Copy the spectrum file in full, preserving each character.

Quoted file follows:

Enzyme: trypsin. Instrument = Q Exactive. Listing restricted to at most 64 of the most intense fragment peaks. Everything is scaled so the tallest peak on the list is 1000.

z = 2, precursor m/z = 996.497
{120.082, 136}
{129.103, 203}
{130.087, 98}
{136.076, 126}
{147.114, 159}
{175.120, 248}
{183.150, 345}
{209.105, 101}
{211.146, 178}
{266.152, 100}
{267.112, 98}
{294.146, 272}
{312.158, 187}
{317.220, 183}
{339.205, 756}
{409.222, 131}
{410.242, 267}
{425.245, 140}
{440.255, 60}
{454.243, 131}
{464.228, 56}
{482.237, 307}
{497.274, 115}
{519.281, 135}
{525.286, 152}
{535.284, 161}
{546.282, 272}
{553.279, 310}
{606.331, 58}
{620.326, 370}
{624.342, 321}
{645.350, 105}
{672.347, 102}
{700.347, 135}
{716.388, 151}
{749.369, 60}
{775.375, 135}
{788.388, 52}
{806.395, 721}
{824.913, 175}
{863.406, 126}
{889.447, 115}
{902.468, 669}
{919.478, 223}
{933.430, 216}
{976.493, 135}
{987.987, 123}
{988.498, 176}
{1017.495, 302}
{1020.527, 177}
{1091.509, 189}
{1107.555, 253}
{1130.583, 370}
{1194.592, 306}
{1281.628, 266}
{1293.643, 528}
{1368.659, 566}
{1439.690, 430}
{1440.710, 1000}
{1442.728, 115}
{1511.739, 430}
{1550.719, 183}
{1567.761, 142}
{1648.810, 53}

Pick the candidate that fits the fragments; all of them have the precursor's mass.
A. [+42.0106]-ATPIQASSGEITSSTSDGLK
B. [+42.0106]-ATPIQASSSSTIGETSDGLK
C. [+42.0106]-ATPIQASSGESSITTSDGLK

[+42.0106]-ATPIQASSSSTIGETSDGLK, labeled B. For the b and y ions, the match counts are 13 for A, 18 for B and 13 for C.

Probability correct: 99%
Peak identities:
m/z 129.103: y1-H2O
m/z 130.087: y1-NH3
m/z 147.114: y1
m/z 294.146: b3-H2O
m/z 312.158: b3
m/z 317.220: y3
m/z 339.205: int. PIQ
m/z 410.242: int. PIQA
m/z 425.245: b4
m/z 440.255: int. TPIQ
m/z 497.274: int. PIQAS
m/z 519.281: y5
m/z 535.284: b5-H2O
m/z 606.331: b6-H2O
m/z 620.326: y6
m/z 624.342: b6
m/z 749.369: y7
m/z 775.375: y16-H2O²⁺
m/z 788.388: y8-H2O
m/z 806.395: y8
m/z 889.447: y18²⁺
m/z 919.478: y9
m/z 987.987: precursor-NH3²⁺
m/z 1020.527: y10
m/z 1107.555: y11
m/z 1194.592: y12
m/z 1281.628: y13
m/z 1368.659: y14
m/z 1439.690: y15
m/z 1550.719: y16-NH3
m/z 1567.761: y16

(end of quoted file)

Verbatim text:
Enzyme: trypsin. Instrument = Q Exactive. Listing restricted to at most 64 of the most intense fragment peaks. Everything is scaled so the tallest peak on the list is 1000.

z = 2, precursor m/z = 996.497
{120.082, 136}
{129.103, 203}
{130.087, 98}
{136.076, 126}
{147.114, 159}
{175.120, 248}
{183.150, 345}
{209.105, 101}
{211.146, 178}
{266.152, 100}
{267.112, 98}
{294.146, 272}
{312.158, 187}
{317.220, 183}
{339.205, 756}
{409.222, 131}
{410.242, 267}
{425.245, 140}
{440.255, 60}
{454.243, 131}
{464.228, 56}
{482.237, 307}
{497.274, 115}
{519.281, 135}
{525.286, 152}
{535.284, 161}
{546.282, 272}
{553.279, 310}
{606.331, 58}
{620.326, 370}
{624.342, 321}
{645.350, 105}
{672.347, 102}
{700.347, 135}
{716.388, 151}
{749.369, 60}
{775.375, 135}
{788.388, 52}
{806.395, 721}
{824.913, 175}
{863.406, 126}
{889.447, 115}
{902.468, 669}
{919.478, 223}
{933.430, 216}
{976.493, 135}
{987.987, 123}
{988.498, 176}
{1017.495, 302}
{1020.527, 177}
{1091.509, 189}
{1107.555, 253}
{1130.583, 370}
{1194.592, 306}
{1281.628, 266}
{1293.643, 528}
{1368.659, 566}
{1439.690, 430}
{1440.710, 1000}
{1442.728, 115}
{1511.739, 430}
{1550.719, 183}
{1567.761, 142}
{1648.810, 53}

Pick the candidate that fits the fragments; all of them have the precursor's mass.
A. [+42.0106]-ATPIQASSGEITSSTSDGLK
B. [+42.0106]-ATPIQASSSSTIGETSDGLK
C. [+42.0106]-ATPIQASSGESSITTSDGLK

[+42.0106]-ATPIQASSSSTIGETSDGLK, labeled B. For the b and y ions, the match counts are 13 for A, 18 for B and 13 for C.

Probability correct: 99%
Peak identities:
m/z 129.103: y1-H2O
m/z 130.087: y1-NH3
m/z 147.114: y1
m/z 294.146: b3-H2O
m/z 312.158: b3
m/z 317.220: y3
m/z 339.205: int. PIQ
m/z 410.242: int. PIQA
m/z 425.245: b4
m/z 440.255: int. TPIQ
m/z 497.274: int. PIQAS
m/z 519.281: y5
m/z 535.284: b5-H2O
m/z 606.331: b6-H2O
m/z 620.326: y6
m/z 624.342: b6
m/z 749.369: y7
m/z 775.375: y16-H2O²⁺
m/z 788.388: y8-H2O
m/z 806.395: y8
m/z 889.447: y18²⁺
m/z 919.478: y9
m/z 987.987: precursor-NH3²⁺
m/z 1020.527: y10
m/z 1107.555: y11
m/z 1194.592: y12
m/z 1281.628: y13
m/z 1368.659: y14
m/z 1439.690: y15
m/z 1550.719: y16-NH3
m/z 1567.761: y16